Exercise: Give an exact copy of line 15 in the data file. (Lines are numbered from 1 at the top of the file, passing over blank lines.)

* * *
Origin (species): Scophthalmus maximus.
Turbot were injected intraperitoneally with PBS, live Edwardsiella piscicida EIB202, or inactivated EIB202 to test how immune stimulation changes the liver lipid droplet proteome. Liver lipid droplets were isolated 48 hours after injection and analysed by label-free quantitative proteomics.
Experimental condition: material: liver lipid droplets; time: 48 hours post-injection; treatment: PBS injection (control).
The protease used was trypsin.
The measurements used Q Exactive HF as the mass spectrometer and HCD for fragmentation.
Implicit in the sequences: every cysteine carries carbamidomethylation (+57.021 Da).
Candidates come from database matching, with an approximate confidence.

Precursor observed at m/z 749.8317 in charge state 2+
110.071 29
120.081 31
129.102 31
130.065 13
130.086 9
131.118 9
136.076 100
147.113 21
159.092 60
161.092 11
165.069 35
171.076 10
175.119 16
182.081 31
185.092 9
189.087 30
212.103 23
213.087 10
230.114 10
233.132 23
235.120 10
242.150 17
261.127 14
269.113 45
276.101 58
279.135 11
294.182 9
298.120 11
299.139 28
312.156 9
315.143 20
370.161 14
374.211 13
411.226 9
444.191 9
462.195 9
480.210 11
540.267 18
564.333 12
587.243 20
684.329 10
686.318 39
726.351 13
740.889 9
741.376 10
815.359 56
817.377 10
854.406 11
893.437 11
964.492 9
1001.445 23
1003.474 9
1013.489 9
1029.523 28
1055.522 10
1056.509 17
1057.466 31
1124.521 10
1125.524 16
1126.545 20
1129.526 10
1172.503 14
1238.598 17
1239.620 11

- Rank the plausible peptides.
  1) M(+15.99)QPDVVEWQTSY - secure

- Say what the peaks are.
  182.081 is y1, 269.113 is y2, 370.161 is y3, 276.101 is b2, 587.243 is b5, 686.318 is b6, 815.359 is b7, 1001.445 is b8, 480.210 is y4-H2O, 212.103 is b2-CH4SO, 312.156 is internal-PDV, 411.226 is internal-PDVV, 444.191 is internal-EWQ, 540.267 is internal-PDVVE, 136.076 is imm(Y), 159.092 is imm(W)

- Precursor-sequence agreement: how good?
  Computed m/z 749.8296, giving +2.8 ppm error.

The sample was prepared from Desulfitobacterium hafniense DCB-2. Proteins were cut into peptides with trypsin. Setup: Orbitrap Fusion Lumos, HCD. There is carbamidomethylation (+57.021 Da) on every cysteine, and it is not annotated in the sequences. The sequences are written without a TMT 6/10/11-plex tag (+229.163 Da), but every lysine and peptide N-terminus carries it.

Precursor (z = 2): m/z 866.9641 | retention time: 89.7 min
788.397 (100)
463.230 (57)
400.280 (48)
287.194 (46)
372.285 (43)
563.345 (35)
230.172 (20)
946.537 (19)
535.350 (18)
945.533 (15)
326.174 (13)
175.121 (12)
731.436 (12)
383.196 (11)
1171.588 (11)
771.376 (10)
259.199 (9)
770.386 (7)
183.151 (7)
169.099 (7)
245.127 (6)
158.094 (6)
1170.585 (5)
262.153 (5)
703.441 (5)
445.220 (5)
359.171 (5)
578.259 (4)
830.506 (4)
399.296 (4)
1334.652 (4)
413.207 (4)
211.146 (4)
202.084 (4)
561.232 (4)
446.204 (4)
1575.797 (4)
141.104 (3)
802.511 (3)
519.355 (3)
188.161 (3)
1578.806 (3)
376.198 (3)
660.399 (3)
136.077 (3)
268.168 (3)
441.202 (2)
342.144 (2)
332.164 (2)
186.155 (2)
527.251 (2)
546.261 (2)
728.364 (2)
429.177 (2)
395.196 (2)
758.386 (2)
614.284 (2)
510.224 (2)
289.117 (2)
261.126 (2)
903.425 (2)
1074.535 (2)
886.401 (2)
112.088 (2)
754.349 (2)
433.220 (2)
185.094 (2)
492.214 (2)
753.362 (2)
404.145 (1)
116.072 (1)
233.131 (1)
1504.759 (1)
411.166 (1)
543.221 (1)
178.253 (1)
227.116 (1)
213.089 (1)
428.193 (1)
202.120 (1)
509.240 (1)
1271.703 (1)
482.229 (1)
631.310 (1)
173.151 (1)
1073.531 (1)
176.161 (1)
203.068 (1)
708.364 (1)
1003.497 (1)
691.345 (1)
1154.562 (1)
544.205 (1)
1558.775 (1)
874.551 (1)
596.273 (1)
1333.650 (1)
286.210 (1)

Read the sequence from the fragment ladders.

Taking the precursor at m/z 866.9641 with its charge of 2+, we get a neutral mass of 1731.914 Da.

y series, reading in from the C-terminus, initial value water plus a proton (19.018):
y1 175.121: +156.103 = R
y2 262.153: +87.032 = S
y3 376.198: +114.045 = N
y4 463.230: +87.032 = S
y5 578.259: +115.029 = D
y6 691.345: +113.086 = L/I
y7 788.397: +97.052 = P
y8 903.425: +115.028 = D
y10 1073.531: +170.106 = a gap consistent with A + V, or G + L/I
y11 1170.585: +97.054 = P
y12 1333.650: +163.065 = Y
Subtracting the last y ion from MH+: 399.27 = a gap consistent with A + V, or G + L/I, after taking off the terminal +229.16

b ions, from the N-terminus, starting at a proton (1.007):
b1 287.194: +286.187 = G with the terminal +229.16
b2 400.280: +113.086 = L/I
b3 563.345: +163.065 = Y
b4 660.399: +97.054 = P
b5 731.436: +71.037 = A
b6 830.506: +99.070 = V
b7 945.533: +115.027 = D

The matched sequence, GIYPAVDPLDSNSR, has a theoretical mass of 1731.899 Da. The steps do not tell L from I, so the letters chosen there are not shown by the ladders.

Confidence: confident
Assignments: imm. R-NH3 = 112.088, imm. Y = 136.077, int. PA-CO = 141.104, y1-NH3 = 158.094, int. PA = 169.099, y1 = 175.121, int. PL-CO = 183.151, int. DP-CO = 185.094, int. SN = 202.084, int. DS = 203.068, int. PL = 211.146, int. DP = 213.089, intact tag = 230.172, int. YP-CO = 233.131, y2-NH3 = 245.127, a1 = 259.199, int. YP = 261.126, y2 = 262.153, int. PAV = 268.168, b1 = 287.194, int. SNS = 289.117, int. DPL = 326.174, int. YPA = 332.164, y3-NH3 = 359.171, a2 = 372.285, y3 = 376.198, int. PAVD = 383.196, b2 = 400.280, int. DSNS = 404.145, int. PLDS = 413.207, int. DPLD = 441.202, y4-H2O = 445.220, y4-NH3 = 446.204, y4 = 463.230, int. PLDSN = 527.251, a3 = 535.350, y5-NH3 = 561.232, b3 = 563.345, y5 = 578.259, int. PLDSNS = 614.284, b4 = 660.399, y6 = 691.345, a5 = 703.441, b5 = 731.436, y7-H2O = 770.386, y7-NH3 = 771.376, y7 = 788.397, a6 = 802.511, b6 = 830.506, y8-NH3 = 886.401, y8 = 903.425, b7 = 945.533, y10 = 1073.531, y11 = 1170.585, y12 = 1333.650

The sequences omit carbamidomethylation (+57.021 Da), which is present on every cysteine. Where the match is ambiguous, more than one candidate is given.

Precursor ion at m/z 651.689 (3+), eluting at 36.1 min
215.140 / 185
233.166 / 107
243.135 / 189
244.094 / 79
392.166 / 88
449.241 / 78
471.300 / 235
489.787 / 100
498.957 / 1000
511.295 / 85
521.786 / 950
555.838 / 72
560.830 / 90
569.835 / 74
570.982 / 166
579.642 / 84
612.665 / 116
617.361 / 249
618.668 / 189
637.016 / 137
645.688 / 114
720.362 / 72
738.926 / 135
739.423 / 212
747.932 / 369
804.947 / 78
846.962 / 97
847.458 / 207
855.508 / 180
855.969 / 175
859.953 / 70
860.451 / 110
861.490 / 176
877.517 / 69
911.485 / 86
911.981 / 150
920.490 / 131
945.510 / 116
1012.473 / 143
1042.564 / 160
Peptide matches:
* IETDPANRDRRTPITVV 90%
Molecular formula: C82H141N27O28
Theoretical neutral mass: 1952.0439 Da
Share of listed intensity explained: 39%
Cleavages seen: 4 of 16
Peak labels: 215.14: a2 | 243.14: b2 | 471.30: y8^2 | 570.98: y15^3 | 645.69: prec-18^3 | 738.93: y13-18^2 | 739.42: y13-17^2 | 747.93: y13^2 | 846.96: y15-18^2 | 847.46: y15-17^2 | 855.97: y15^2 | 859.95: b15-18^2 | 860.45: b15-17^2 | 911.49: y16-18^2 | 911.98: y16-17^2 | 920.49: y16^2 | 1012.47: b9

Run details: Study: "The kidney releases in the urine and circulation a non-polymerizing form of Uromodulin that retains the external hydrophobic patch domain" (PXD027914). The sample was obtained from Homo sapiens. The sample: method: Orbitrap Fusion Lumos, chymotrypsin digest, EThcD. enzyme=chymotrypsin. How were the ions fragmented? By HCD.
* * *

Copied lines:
136.076 100